formed subject of discussion between us.
I remember his insisting very especially among other things upon
the idea that the principle source of error in all human investigations
lay in the liability of the understanding to under-rate or to
over-value the importance of an object, through mere mis-admeasurement of its propinquity. To estimate properly, for example, he said,
the influence to be exercised on mankind at large by the thorough diffusion of Democracy, the distance of the epoch at which such
diffusion may possibly be accomplished should not fail to form an
item in the estimate. Yet can you tell me one writer on the subject
of government who has ever thought this particular branch of the
subject worthy of discussion at all?
He here paused for a moment, stepped to a book-case, and brought
forth one of the ordinary synopses of Natural History. Requesting me
then to exchange seats with him, that he might the better distinguish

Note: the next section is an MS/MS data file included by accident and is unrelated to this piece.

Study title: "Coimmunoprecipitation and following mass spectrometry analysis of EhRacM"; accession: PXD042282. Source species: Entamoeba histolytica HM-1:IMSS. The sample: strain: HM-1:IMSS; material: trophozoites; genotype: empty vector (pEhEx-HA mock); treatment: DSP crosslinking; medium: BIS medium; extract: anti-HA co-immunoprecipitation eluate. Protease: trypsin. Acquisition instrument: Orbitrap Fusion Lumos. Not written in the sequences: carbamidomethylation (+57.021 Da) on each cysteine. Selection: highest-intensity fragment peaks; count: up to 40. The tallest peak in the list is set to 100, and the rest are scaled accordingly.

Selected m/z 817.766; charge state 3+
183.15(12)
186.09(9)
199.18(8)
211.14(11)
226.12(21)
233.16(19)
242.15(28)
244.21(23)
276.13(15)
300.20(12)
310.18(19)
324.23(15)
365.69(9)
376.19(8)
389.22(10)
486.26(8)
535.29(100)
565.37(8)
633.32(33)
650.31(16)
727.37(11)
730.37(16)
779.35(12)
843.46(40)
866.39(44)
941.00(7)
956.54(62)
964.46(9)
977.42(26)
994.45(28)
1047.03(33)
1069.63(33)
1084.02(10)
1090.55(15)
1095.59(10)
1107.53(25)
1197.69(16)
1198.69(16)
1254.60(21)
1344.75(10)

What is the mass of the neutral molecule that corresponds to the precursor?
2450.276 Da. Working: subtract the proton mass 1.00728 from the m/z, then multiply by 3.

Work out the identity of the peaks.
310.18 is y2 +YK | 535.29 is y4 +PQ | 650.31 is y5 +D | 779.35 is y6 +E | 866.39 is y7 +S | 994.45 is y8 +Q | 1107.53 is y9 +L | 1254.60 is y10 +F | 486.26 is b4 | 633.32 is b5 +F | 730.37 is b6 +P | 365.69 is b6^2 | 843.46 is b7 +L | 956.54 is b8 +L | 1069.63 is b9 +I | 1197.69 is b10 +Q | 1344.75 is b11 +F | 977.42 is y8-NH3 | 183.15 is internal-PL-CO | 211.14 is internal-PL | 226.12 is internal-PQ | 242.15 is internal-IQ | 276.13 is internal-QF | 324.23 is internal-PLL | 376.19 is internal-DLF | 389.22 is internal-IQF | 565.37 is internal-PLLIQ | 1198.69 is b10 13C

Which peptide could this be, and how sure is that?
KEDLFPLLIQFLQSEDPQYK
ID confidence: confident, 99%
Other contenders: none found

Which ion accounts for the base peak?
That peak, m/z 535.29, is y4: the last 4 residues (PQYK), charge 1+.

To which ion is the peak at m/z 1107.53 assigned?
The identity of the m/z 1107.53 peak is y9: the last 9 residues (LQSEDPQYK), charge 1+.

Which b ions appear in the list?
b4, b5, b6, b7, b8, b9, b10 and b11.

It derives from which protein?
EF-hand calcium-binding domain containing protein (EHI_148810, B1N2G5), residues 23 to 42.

the fine print of the volume, he took my armchair at the window,
and, opening the book, resumed his discourse very much in the same
tone as before.
But for your exceeding minuteness, he said, in describing the
monster, I might never have had it in my power to demonstrate to you
what it was. In the first place, let me read to you a schoolboy account
of the genus Sphinx, of the family Crepuscularia of the order
Lepidoptera, of the class of Insecta - or insects. The account runs
Four membranous wings covered with little colored scales of metallic appearance mouth forming a rolled proboscis, produced by
an elongation of the jaws, upon the sides of which are found the rudiments of mandibles and downy palpi the inferior wings retained to
the superior by a stiff hair antennae in the form of an elongated
club, prismatic abdomen pointed, The Deaths - headed Sphinx has
occasioned much terror among the vulgar, at times, by the melancholy
kind of cry which it utters, and the insignia of death which it
wears upon its corslet.
He here closed the book and leaned forward in the chair, placing
himself accurately in the position which I had occupied at the
moment of beholding the monster.
Ah, here it is, he presently exclaimed - it is reascending the
face of the hill, and a very remarkable looking creature I admit it
to be. Still, it is by no means so large or so distant as you
imagined it, - for the fact is that, as it wriggles its way up this
thread, which some spider has wrought along the window-sash, I find
it to be about the sixteenth of an inch in its extreme length, and
also about the sixteenth of an inch distant from the pupil of
my eye.